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Miranda Tymoschuk is dedicated to being of service to others by creating connection in her communities

Tymoschuk is the 2021 Courage to Come Back award recipient in the Youth category.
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Miranda Tymoschuk

Miranda Tymoschuk’s courage and resilience in the face of the many hardships in her recovery journey over 25 years of her life is remarkable. 

Miranda's challenges became apparent when she was only a few hours old. Born at Royal Columbian Hospital in 1996, pediatric orthopedic specialist, Dr. Shafique Pirani, diagnosed her with posteromedial tibial bowing

Complications of this rare condition meant that  one leg would grow more slowly, and she would have to undergo several surgeries to reset her leg throughout her childhood.

When Miranda was 5 years old, her father passed away suddenly, leaving her mother alone to care for three young children, including one with significant health challenges. 

“The love and support of my mom, despite the incredibly challenging circumstances of her own, was an incredible source of support for me,” says Miranda. “She was always there in the hospital with me, and I couldn’t have gotten through all of that without her by my side.

Miranda underwent her first surgery when she was 8 years old. She had to undergo the painful process of physical therapy, having to wear a scaffolding brace and re-learn how to walk again. Five years later, the second set of leg surgeries meant that she had to endure the recovery and rehabilitation process once again.

In 2008, Miranda was hospitalized due to a kidney stone. After several surgeries and consultations with specialists, she was diagnosed with both Crohn's disease and chromosome duplication, which puts her at risk for aortic aneurysms.

As Miranda grew older and her complex health challenges and medical traumas increased, so did her mental health challenges. 

Due to the hospital visits, surgeries, and long intensive recovery periods, she would miss days, weeks, and months of school. Miranda experienced isolation, anxiety, and depression, which led to self-harm and abuse of pain medications to numb the overwhelming physical, mental, and emotional pain.

Despite the pain and frustration she felt, Miranda never gave up and sought help from counsellors and psychiatrists to address her underlying issues and overcome her challenges.

Miranda's incredible courage is not only as one who has come back, but as one who constantly gives back by seeing her challenges as opportunities to use her experiences to help others.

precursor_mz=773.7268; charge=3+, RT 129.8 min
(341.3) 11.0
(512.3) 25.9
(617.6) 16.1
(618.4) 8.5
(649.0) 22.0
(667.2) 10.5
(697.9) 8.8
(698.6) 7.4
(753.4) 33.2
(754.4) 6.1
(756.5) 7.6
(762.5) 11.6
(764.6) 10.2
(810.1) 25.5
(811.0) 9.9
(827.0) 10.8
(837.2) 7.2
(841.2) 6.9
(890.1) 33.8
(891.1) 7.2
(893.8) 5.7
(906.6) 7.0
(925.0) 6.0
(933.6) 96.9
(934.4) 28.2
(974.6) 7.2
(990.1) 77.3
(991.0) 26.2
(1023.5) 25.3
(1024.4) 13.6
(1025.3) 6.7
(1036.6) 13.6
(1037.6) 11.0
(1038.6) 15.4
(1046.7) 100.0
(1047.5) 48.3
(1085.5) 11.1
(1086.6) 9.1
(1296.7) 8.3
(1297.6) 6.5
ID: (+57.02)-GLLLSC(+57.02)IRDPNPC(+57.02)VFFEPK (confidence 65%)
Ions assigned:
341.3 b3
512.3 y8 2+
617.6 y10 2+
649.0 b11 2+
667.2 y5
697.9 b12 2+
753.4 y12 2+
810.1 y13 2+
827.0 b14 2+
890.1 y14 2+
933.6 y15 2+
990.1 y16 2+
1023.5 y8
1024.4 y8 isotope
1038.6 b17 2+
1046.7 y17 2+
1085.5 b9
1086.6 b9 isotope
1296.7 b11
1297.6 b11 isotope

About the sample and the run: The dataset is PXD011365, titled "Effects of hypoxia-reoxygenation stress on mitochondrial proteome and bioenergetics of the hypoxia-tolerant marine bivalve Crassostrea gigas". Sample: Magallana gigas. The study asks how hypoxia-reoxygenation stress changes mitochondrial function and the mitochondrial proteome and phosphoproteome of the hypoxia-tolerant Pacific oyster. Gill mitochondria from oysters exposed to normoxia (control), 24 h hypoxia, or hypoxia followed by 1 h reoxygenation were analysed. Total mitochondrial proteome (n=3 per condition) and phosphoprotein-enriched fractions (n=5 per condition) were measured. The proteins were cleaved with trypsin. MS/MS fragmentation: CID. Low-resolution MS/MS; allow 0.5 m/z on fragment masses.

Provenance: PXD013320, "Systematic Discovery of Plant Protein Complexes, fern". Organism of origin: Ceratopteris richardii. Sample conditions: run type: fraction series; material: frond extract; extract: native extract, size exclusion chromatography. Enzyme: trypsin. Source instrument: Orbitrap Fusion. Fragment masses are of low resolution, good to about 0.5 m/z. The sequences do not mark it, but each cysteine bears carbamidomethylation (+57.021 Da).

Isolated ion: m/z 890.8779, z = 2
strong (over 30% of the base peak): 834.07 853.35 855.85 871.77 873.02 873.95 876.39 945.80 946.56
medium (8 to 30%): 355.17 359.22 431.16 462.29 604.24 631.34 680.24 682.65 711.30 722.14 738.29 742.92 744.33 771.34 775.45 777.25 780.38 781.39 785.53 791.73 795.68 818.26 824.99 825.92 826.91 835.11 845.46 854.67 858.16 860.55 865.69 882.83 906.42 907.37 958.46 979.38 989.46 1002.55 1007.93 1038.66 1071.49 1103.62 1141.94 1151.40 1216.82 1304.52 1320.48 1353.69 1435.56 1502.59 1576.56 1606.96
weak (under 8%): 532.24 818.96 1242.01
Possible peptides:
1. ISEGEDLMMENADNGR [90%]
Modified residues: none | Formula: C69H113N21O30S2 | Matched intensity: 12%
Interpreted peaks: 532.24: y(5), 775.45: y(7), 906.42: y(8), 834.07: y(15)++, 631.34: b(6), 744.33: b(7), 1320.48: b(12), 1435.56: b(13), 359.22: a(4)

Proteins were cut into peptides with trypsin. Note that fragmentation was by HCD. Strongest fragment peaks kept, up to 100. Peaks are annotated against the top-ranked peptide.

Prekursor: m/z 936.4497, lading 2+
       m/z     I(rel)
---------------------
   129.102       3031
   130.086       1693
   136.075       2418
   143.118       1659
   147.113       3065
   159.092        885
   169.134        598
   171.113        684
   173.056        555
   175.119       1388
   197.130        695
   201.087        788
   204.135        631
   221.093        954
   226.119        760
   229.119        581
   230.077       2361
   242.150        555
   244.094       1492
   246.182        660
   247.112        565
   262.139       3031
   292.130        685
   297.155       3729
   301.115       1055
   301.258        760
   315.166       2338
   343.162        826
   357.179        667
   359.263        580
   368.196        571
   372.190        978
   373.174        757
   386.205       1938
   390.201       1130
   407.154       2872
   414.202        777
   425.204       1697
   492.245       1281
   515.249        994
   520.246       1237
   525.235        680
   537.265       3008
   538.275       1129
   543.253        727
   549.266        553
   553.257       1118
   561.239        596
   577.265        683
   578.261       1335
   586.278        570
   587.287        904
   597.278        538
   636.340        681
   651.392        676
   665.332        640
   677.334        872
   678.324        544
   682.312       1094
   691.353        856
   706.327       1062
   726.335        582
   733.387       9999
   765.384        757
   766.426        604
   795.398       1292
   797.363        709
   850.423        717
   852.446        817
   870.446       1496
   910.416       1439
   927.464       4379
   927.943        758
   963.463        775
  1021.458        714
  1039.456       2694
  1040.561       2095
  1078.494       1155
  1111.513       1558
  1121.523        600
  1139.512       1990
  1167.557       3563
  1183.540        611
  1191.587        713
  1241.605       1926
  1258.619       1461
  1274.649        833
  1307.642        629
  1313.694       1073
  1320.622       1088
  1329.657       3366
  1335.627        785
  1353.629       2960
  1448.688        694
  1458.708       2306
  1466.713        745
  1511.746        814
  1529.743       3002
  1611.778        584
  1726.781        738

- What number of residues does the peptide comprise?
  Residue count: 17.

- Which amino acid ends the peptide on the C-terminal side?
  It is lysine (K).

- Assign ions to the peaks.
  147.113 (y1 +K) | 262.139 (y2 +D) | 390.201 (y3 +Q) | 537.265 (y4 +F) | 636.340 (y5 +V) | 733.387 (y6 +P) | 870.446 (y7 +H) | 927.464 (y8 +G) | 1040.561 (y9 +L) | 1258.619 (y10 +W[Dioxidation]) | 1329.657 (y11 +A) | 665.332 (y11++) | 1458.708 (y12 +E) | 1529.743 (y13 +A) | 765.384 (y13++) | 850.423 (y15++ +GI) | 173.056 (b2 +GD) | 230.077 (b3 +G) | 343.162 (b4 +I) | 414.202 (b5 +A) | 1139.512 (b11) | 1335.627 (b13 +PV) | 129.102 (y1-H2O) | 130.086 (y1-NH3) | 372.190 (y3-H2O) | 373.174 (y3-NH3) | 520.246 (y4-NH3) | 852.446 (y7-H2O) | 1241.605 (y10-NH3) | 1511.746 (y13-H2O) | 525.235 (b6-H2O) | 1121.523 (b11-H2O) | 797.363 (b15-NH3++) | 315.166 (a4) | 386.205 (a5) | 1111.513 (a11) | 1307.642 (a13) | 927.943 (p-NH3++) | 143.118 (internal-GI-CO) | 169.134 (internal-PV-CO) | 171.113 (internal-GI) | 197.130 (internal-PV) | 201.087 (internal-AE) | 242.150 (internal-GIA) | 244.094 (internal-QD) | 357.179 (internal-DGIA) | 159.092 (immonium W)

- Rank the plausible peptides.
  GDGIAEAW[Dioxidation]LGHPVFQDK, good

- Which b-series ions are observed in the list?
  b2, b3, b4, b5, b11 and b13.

"I must use what I have gone through to help others so they might feel less alone," says Miranda.


Miranda Tymoschuk. Photo: Avrinder Dhillon.

Miranda started the MICY Emergency Response fund at Royal Columbian Hospital Foundation to assist families in covering extra expense during hospital visits that can cause additional stress when a loved one is hospitalized.

In 2011, she volunteered with Me to We and Free the Children in Kenya, Ghana, and India to work on volunteer projects and create sustainable solutions to the challenges faced in developing countries.

Miranda has completed Peer Support Training and Core Addictions Practices through Coast Mental Health and Fraser Health Authority. She has worked with Early Psychosis Intervention in Abbotsford and Creekside Youth Detox in Surrey, Ridge Meadows Youth Wellness Centre. 

Throughout the pandemic, Miranda has been working as a Peer Support Worker with Foundry BC's virtual division, which provides counselling and peer support for youth who are struggling with their mental health.

Miranda is looking ahead to graduating from Simon Fraser University with a Bachelor of Arts and Sciences, a certificate in Innovation and Entrepreneurship, and a minor in Indigenous Studies. She aspires to study Global Health, attend medical school, become a primary care provider, get involved in more global philanthropic projects, and travel to more countries — such as Uganda.

Miranda has turned her own challenges into an opportunity to be of service to others through work, fundraising, and telling her story — it’s a very powerful way to impact others and assist in their own recovery journeys.

“The greatest thing I've learned is the power of connection and community between people as a catalyst for healing,” says Miranda. “I’m fortunate to have the opportunities and platforms to make those connections, and I’m excited for what the future holds and how I may continue to use my story to help others.”

Every year, Coast Mental Health Foundation celebrates the stories of British Columbians who have overcome extraordinary adversity to come back and give back to their communities. 
 
The Courage To Come Back Awards have raised critical funds for Coast Mental Health to support people living with mental illness in the Lower Mainland, through housing, support services and employment.
 
Find more inspirational stories and to find out how you can support, visit couragetocomeback.ca.